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Realistbear

M P C's Tucker Issues Rate Warning From The Bo E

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http://news.monstersandcritics.com/uk/arti...inflation_fears

Recent signs that UK inflation expectations are rising means that Bank of England
rate setters must be 'constantly vigilant', a member of the bank's monetary policy committee (MPC) has said.
In a speech to business school students at the University of Chicago, the bank's executive director of markets, Paul Tucker, said the MPC must be seen to be prepared to do whatever necessary in order to maintain well-anchored inflation expectations.
Higher energy costs pushed up consumer prices at their fastest rate in almost five years in April
, meeting the Bank of England's two per cent target for inflation.
Economists fear that inflation will continue rising, with the bank's latest poll of inflation expectations at 2.7 per cent for the coming year, the highest anticipated level of price growth since the bank began its survey in 2000.

:)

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They make it up as they go along. Inflation is low when it suits the agenda to sell you their money. Now they want to reel it in, f**k me inflation's rampant. No shit Sherlock! <_<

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That's right - prepared to do whatever necessary - even if that means a HPC. ;)

Hi,

Inflation is not very nice, much harder to avert than deflation and socially destructive as well. The second half of the 1970's was a pretty unpleasant era. In the last crash, less than 1% of the population with mortgages had their properties repocessed and most were looking at a doubling in valuation five years after it. It has always been very possible to get another mortgage if you have been repocessed before. Politically, don't think for a moment the government won't sacrifice a percentage point of the population to an HPC if it averts bigger problems. Governments are like that, your friend when they are pumping up prices for votes and taxation, conveniently able to blame external forces if it all goes wrong. And land issues are about the easiest tool of manipulation available to governments. Anyone else feel a shift in sentiment in the past few months about the 'miracle economy'? Are we finally falling in line with the US, Australia, Canada, New Zealand, Japan and the EU?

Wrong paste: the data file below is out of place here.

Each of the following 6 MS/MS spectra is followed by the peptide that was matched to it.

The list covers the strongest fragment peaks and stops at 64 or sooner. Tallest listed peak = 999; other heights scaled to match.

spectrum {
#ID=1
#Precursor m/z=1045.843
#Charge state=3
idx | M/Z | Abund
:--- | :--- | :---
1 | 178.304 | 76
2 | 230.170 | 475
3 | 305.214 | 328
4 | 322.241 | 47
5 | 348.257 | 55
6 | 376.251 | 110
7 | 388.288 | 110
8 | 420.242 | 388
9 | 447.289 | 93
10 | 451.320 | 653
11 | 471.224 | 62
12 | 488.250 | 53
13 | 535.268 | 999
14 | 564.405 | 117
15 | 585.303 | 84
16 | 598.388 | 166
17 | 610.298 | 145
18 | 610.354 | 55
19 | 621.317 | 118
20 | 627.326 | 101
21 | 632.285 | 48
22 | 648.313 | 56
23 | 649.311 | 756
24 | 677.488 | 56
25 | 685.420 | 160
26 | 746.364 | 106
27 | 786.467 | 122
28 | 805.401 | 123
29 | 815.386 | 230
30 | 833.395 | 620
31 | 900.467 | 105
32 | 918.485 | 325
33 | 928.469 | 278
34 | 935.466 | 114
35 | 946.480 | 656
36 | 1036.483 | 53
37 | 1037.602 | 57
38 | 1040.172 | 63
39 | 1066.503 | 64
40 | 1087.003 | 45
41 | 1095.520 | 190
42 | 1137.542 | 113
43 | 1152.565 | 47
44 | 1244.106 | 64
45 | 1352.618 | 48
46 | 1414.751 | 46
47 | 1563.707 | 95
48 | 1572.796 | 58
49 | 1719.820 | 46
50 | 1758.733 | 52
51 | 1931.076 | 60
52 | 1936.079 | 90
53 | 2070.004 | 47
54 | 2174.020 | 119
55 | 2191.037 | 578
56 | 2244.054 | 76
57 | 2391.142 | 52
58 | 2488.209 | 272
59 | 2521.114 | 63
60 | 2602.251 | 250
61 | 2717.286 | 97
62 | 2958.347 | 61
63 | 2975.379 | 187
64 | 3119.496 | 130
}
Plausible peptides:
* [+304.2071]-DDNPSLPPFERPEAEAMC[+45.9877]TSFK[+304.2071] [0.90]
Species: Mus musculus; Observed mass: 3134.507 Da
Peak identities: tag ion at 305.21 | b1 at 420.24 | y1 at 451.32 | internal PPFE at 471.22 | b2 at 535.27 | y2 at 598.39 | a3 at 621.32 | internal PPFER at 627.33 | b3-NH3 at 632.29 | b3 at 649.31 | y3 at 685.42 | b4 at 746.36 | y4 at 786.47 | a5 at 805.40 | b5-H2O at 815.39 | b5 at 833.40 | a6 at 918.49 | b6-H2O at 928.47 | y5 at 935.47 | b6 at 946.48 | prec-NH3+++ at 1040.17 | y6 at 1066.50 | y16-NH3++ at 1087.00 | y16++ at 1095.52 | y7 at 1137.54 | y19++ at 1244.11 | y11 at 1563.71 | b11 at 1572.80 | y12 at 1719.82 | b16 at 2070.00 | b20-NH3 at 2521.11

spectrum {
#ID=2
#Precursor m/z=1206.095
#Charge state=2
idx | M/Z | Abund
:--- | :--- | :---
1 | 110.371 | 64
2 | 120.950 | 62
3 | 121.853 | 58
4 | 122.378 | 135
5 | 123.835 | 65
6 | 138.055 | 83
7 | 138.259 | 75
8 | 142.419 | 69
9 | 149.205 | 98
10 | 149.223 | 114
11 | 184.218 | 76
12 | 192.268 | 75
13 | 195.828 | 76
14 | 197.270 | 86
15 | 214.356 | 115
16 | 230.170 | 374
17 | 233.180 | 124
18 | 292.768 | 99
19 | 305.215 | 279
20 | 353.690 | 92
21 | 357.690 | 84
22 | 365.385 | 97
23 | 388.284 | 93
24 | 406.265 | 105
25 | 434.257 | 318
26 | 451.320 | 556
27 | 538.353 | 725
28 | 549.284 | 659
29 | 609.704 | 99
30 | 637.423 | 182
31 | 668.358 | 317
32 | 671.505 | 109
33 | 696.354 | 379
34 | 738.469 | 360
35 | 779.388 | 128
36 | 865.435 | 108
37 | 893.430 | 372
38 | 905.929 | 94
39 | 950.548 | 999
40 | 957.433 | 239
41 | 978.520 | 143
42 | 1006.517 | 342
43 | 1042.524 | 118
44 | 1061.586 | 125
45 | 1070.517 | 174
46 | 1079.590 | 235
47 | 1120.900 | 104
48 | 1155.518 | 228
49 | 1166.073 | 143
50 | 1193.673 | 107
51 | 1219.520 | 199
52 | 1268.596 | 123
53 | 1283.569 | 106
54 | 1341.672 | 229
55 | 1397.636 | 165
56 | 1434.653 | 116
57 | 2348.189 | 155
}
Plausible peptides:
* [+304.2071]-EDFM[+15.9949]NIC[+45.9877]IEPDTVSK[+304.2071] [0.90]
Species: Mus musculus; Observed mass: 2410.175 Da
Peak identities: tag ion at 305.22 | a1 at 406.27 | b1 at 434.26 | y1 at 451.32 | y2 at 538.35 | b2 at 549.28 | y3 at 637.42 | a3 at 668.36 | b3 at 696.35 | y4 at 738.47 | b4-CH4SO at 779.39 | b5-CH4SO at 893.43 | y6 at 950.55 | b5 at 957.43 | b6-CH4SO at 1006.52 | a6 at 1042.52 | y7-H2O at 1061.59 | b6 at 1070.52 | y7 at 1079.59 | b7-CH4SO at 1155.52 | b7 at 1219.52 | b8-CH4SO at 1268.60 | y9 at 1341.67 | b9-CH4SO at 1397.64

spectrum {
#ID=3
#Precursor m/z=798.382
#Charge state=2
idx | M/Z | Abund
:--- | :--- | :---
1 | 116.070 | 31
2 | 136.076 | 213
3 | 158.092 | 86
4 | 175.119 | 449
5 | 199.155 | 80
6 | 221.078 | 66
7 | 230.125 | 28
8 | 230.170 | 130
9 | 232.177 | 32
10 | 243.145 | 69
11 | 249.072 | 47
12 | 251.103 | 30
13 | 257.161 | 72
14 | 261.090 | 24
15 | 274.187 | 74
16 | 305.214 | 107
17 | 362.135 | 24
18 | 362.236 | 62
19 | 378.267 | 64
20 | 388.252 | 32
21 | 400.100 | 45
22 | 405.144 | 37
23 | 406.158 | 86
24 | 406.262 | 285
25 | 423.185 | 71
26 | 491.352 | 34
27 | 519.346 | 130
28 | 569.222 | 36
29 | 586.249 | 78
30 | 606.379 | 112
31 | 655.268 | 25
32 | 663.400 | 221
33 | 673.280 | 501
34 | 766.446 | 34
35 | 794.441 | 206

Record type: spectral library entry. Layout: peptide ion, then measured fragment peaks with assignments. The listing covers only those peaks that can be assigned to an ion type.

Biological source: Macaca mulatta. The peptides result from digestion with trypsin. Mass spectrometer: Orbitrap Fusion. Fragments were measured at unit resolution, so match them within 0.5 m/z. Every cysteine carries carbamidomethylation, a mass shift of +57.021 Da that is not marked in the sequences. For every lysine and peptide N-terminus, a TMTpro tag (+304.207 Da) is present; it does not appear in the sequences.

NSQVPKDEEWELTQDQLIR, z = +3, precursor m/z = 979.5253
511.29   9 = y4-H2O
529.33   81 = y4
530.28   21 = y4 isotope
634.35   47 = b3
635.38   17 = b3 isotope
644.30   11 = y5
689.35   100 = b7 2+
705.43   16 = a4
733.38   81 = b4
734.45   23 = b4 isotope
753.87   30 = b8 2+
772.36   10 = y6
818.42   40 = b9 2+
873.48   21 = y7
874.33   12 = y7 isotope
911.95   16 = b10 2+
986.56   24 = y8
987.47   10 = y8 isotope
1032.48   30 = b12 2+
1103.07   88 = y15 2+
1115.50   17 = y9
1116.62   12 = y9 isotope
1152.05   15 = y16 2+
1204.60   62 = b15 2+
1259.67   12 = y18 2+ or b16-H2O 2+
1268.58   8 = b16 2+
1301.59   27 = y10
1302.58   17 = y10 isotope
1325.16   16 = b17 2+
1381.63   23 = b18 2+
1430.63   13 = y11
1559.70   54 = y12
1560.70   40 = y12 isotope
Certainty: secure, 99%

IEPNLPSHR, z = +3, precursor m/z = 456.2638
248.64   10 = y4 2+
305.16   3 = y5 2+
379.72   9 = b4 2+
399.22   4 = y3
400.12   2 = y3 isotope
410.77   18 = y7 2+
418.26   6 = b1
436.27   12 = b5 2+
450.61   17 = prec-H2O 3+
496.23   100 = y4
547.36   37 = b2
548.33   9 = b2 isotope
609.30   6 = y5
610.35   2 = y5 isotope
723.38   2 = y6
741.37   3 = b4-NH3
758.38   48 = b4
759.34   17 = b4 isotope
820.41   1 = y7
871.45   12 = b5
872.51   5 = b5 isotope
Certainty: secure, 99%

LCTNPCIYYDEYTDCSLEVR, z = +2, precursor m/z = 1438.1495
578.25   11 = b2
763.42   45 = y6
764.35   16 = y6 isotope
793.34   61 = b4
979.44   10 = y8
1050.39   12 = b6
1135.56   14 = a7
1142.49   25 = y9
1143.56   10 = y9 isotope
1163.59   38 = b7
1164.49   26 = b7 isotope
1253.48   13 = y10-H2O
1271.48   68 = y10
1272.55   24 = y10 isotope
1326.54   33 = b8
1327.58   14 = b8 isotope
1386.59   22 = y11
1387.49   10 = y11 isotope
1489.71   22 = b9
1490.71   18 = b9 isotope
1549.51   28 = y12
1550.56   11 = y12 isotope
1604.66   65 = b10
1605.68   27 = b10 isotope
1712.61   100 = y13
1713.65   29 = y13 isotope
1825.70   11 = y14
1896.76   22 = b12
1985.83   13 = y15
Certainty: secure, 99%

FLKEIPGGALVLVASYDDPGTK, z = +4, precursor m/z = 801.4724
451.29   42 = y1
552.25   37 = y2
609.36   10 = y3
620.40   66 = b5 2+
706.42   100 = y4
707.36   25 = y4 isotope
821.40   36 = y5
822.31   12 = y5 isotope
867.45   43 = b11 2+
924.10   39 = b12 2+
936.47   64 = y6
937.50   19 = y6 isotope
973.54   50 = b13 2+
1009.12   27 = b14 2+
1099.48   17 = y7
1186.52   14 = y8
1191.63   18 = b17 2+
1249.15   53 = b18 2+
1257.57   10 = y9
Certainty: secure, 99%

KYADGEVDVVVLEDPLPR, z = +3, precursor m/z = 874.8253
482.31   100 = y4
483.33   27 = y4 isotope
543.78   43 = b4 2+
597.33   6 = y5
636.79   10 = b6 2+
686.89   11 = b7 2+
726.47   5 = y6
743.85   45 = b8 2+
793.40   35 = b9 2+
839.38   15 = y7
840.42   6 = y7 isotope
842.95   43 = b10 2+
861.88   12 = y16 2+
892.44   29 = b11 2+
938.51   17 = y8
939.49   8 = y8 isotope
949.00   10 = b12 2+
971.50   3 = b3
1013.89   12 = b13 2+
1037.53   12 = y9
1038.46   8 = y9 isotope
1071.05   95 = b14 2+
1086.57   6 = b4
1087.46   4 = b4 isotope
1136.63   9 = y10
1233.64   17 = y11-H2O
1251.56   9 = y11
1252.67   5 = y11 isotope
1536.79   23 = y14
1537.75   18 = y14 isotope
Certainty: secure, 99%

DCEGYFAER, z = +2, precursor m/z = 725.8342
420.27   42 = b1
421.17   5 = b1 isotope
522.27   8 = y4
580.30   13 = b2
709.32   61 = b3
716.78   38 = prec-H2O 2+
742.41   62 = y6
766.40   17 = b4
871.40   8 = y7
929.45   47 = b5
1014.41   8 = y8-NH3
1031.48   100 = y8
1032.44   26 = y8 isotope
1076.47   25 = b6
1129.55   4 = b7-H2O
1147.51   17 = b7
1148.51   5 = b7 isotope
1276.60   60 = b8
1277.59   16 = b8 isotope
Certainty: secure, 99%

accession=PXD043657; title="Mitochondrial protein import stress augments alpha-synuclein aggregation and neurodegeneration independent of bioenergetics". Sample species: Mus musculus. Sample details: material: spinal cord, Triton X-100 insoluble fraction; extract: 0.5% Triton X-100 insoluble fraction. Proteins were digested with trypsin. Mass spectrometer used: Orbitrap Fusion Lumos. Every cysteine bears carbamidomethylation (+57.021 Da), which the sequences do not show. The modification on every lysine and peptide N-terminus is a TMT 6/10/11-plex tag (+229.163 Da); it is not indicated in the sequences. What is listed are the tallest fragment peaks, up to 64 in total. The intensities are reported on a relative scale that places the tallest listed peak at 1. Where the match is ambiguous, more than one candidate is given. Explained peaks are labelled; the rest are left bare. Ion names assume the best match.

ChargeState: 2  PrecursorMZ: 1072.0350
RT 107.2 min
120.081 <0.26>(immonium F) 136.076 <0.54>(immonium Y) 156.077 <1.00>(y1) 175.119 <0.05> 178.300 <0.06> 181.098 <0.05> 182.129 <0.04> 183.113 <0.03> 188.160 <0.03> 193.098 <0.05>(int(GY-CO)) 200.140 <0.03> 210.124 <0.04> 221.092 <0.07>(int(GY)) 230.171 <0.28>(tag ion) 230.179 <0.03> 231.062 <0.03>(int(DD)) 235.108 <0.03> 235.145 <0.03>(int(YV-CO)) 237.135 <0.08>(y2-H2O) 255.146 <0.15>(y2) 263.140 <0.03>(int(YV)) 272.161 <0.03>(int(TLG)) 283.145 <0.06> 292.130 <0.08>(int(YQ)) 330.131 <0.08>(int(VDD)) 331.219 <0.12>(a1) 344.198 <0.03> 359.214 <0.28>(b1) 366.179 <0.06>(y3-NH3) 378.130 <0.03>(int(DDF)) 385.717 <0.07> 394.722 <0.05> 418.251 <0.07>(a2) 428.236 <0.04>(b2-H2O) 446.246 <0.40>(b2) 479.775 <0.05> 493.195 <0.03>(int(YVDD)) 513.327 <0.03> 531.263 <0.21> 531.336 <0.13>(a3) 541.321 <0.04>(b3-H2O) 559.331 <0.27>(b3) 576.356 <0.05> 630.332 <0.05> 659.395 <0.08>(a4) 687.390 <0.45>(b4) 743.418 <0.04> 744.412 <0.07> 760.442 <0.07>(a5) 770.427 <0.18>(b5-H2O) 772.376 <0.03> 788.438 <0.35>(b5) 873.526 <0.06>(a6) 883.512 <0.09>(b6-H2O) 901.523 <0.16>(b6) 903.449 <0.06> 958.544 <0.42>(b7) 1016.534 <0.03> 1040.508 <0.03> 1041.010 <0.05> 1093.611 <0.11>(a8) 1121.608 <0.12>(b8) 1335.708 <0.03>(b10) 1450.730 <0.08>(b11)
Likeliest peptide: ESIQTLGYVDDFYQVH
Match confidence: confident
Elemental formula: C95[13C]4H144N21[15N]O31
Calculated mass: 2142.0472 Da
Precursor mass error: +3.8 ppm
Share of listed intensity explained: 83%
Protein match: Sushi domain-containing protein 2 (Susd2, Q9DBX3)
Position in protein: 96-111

Edited by boom_and_bust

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Guest Charlie The Tramp

Another warning from the RSA.

Interest rates around the world can't stay low and steady ``permanently'' and central banks will continue to control inflation, Reserve Bank of Australia Deputy Governor Glenn Stevens said.
Australia's central bank joined others around the world in raising rates to curb inflation. The Fed has increased borrowing costs 16 times since June 2004 to 5 percent. China on April 27 raised its lending rate for the first time since October 2004. Canada raised its key rate for a sixth consecutive meeting to 4 percent.

The Reserve Bank Of Australia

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http://news.ft.com/cms/s/93508fea-ed1e-11d...00779e2340.html

BoJ thrust into spotlight as overnight rates hit ceiling

By David Pilling in Tokyo

Published: May 27 2006 03:00 | Last updated: May 27 2006 03:00

Japan's overnight interest rate briefly hit its ceiling of 0.1 per cent yesterday, calling into question the central bank's control over the call market and its ability to keep rates at "effectively zero" in line with its policy guideline.
Paul Sheard, economist at Lehman Brothers, said 10 basis points clearly did not fulfil the bank's policy commitment to keep rates at effectively zero, which he interpreted to mean one or two basis points.

Great news for a BH weekend! Higher IR in Japan = much higher rates in the debtor nations (UK, EU and US).

:D:D:D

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Japan's overnight interest rate briefly hit its ceiling of 0.1 per cent yesterday, calling into question the central bank's control over the call market and its ability to keep rates at "effectively zero" in line with its policy guideline.
It's a lovely little fantasy to think that central banks control interest rates.
Ultimately rates are set by the market, and if there's a major financial crisis, they will move irrespective of what any central bank wants them to do.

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  • 302 Brexit, House prices and Summer 2020

    1. 1. Including the effects Brexit, where do you think average UK house prices will be relative to now in June 2020?


      • down 5% +
      • down 2.5%
      • Even
      • up 2.5%
      • up 5%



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